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OFFBEAT

A dog's life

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Dogs are the oldest domesticated animals and they have been known to humans since the Bronze Age.

IT was pouring the other day, the effect of the super moon perhaps. "It's raining cats and dogs," said someone with a sigh.

I looked out of the window to see huge drops of rain beating down with ferocity. Not a single dog or cat. It did make me think of my own dog though, warm and dry somewhere at home. But I digress. I should get back to writing this column. It's not even my column, but the regular writer (who conceived this, and I'm convinced, counts it as one of her finest achievements) is chilling out, literally, somewhere in snow-covered Europe. Something about seeing the Northern Lights, but probably, just wanted time out to enjoy a dog's life far from work.

Did I mention dog again?

It begins to beg the question: why do dogs crop up so often in our use of the language? Indeed, any study of the use of idioms would often have the dog as one of the central examples. Plenty of English idioms - unique phrases with a special meaning that can be very different from the literal meaning - are based on animals, and many of them, it seems, are based on man's best friend.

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But, as befits a business paper, lets look at some numbers. In 2015, a thesis Every dog has its day - A Study of Figurative Animal Expressions in English Idiom Dictionaries was published by Maarit Ruhanen. According to the study, the dog is the most frequently used animal in English idioms and similes with a share of 9.25 per cent. This was followed by the cat (7.51 per cent), horse (6.36 per cent), bird (4.62 per cent), fish (3.18 per cent) and pig (3.18 per cent). The mighty lion didn't roar that loudly in the rankings (1.73 per cent) while the lowly worm is at the bottom with 1.45 per cent.

The study offers the unsurprising explanation why dogs are, erm, top dog: dogs are the oldest domesticated animals and they have been known to humans since the Bronze Age. Hence, they made their way in a big way into human speech (indeed all the top three animals are also the most domesticated). Rather more surprising, in the context of the positive perception of dogs today, is the observation that the dog primarily denotes negative qualities in figurative multi-word expressions. Common examples include "dog eat dog", "be in the doghouse" and "gone to the dogs".

As is so often the case, language evolution is a function of the life and culture of the times. When these idioms were first used, dogs were not all the warm and happy pets they now are. They were reared to work, to stand guard, to hunt, to herd, to pull wagons or sleds. They would have been unwashed, ill-tempered, harassed and aggressive. No wonder then that their human owners projected these less adorable qualities into their figures of speech. That things have changed is reflected in the ambivalent meaning today of one of the best known idioms: it's a dog's life.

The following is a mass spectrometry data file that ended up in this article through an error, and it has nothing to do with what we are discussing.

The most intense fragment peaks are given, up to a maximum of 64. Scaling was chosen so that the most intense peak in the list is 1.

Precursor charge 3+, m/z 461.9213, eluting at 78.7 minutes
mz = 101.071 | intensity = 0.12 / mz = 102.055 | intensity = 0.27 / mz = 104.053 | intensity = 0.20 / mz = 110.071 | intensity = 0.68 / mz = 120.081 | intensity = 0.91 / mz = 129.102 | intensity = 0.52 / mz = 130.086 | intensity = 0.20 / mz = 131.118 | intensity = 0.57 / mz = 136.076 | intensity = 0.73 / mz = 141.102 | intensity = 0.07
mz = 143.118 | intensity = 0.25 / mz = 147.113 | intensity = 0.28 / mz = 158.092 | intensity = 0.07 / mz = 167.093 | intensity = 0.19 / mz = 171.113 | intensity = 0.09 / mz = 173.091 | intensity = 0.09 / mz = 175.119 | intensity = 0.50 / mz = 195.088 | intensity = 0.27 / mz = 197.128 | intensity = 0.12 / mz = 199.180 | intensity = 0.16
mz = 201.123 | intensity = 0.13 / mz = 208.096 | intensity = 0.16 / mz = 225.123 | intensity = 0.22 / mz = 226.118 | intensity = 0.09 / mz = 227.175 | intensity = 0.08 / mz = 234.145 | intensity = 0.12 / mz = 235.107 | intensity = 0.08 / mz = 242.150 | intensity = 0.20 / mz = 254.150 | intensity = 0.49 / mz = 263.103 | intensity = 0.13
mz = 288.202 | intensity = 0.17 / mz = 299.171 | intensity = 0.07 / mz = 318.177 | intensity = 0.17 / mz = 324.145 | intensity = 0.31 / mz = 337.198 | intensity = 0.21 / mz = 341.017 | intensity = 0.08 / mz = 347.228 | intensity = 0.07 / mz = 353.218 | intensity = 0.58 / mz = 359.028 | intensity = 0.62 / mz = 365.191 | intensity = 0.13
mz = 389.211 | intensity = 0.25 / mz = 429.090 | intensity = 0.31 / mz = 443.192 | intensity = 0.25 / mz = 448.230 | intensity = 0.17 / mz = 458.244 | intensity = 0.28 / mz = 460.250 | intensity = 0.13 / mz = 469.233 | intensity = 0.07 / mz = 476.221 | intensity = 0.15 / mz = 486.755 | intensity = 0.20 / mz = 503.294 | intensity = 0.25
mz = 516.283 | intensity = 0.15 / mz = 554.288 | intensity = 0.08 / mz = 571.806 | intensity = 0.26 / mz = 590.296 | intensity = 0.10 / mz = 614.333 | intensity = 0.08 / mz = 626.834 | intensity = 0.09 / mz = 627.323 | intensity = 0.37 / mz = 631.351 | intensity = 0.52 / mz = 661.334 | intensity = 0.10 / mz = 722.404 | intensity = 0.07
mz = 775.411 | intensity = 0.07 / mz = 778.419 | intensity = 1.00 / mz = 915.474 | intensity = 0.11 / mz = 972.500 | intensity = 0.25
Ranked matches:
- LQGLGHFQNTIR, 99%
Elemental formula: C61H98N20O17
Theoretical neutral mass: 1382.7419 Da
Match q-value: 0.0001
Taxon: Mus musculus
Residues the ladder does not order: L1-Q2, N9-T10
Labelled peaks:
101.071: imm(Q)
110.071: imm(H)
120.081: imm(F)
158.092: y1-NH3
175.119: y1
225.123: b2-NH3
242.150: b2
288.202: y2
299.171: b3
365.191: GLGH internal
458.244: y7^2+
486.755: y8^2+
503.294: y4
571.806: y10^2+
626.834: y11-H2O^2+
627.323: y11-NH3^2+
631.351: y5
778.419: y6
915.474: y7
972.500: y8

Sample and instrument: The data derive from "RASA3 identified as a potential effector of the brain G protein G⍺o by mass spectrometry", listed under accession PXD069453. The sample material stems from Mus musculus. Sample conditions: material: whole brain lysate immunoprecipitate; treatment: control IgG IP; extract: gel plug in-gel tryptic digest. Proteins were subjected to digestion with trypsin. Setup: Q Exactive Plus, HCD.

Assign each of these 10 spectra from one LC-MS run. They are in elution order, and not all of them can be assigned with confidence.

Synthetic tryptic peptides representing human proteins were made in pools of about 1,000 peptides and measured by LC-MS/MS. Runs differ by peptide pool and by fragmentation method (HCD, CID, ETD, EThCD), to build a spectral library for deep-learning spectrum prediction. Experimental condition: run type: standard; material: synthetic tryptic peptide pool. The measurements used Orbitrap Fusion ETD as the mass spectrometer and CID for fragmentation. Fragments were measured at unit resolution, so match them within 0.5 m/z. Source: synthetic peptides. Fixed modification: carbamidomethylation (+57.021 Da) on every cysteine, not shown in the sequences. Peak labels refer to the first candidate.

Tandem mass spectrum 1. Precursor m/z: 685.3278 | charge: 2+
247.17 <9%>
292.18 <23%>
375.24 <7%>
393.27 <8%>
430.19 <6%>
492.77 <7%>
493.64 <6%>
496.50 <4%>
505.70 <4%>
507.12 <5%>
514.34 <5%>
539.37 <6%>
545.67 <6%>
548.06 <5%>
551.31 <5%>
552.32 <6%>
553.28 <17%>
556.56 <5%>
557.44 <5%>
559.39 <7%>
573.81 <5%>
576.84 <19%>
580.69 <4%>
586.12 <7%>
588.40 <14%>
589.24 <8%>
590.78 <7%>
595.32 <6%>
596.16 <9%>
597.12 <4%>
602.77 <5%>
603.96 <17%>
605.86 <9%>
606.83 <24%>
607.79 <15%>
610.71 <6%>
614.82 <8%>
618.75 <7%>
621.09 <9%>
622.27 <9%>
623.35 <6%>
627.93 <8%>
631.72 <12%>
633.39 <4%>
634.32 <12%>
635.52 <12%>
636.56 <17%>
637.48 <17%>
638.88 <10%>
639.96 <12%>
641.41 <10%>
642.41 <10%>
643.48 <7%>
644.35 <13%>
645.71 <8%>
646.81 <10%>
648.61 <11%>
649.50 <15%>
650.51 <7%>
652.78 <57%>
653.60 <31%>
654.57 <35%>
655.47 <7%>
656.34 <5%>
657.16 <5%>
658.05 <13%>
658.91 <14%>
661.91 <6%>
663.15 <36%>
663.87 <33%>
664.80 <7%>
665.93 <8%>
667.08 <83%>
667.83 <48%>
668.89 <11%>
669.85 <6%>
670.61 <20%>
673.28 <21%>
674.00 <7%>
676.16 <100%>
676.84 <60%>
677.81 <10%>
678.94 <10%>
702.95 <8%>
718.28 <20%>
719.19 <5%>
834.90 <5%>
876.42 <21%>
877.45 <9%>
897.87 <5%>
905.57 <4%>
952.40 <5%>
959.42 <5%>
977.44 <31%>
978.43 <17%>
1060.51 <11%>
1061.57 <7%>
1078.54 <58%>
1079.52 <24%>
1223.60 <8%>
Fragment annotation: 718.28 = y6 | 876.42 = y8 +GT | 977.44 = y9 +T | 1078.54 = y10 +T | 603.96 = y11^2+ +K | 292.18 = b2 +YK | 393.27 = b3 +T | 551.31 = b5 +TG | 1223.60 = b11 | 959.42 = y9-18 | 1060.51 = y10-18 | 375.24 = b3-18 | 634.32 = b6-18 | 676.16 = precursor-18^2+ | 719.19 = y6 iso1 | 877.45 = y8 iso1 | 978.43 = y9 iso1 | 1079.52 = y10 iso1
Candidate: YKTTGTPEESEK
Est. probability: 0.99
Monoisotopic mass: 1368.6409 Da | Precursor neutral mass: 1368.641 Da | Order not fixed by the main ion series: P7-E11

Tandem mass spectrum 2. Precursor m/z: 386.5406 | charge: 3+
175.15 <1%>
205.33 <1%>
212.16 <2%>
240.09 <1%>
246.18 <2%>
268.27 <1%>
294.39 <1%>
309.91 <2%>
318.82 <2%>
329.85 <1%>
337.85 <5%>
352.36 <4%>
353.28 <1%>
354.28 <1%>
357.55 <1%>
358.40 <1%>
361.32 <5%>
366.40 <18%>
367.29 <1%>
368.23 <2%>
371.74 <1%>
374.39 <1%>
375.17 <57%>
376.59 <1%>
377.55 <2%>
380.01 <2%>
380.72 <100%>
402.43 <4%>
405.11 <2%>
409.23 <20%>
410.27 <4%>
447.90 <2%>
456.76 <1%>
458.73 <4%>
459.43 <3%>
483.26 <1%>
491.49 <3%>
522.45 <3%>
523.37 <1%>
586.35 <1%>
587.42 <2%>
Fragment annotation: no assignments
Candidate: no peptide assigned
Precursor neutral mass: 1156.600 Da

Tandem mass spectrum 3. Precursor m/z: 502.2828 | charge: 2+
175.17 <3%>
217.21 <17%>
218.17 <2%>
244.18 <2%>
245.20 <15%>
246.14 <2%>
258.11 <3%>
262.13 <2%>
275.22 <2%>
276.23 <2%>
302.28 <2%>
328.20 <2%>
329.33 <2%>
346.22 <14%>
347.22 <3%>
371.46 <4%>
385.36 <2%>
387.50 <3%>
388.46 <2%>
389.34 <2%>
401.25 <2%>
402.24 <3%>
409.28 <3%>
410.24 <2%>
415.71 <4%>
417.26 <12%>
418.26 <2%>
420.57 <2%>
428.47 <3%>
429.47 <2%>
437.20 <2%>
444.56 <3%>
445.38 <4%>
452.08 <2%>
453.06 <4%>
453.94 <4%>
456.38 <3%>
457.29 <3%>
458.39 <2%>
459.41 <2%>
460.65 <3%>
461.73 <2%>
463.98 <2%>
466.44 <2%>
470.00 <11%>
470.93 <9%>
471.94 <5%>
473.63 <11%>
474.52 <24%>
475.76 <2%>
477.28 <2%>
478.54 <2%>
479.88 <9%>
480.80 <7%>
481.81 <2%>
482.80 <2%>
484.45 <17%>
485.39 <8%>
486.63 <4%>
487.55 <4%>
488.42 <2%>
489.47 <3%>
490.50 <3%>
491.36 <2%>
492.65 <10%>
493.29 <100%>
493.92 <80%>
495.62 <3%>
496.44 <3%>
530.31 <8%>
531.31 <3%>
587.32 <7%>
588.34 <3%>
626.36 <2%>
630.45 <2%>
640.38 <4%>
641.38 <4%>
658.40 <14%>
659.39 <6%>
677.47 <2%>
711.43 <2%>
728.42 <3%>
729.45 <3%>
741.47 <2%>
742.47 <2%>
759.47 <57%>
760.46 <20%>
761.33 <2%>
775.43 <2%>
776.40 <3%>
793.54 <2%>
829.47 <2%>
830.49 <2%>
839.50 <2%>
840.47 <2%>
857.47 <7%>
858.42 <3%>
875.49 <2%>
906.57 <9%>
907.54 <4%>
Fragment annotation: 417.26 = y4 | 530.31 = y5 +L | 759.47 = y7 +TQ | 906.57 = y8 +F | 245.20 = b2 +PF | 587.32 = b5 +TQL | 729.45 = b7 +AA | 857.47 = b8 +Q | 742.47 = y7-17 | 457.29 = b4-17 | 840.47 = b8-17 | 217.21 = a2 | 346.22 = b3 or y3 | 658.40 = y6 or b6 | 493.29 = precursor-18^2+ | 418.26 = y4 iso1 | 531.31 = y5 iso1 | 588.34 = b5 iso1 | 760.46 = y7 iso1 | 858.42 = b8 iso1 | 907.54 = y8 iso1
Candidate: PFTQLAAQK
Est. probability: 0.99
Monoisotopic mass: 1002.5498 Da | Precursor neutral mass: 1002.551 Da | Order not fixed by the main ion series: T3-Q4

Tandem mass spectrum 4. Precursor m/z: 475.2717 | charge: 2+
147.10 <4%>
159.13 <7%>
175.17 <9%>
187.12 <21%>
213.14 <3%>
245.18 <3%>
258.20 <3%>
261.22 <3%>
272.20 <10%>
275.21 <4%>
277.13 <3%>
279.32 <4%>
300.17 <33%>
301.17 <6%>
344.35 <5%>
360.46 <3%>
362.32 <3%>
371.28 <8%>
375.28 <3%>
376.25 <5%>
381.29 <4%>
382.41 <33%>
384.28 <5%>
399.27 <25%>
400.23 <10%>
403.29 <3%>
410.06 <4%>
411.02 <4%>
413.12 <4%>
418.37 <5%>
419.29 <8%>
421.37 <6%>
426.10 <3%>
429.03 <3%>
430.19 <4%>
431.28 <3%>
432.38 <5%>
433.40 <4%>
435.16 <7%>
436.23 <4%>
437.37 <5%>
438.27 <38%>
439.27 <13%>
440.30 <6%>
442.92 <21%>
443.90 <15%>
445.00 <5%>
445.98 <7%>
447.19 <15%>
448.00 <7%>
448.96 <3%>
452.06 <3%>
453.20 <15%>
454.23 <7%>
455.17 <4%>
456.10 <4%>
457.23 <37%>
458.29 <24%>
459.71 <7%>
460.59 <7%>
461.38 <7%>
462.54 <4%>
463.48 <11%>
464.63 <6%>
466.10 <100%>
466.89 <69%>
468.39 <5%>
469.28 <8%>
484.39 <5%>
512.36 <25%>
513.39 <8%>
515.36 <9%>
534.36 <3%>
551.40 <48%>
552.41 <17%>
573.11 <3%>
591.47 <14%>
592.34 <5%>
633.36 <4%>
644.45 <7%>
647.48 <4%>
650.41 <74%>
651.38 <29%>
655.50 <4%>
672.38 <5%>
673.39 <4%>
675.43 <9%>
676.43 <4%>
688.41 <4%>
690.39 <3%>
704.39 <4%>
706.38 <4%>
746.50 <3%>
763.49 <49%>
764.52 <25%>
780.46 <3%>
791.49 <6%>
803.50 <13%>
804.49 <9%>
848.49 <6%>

The Children's Hour, a book published in 1879, contains this passage. "Some dogs have to work for their living," she added thoughtfully. "They churn, they guard sheep, they follow the chase, they watch their masters' houses and goods. A dog's life is a hard one when he is only kicked and cuffed, and never hears a kind word."

Hence - the origins of the idiom, to describe someone leading a miserable or wretched existence. But with the comfortable, even pampered existence of today's non-working pets, "it's a dog's life" is now sometimes used to describe the good life (although news reports from time to time of badly treated dogs, or dogs being eaten, serve a reminder that reality is never universal).

Finding out how other common dog idioms came about can be a happy distraction. For instance: "let sleeping dogs lie" means to leave things as they are, and not stir up trouble. It comes from the common observation that a sleeping dog may growl, bark or bite when rudely awakened. And it apparently can be traced all the way back to a line in Chaucer's 14th century poem Troilus and Criesyde: "It is nought good a slepyng hound to wake."

"The tail wagging the dog" means to let small details dominate a larger, more important situation. The earliest citation is said to have come from The Daily Republican, April 1872, which wrote: "Calling to mind Lord Dundreary's conundrum, the Baltimore American thinks that for the Cincinnati Convention to control the Democratic party would be the tail wagging the dog." Dundreary is a character in Tom Taylor's play, Our American Cousin. That wouldn't be too far-fetched a comment on today's US politics too.

And what of "raining cats and dogs", which got us started in the first place?

After years of debate, there is still no consensus. Some think it came from a storm sounding like cats and dogs fighting. Or that cats and dogs used to sleep on roof-tops, and a big storm would wash them off. Or that heavy rain and floods would wash up dead cats and dogs on the streets. Possibly, because it is shared with cats, finding an answer to the idiom becomes a more complicated affair. All that can be said is that what has been put forward so far seems to be barking up the wrong tree. Certainly, more serious research into the subject is needed.

 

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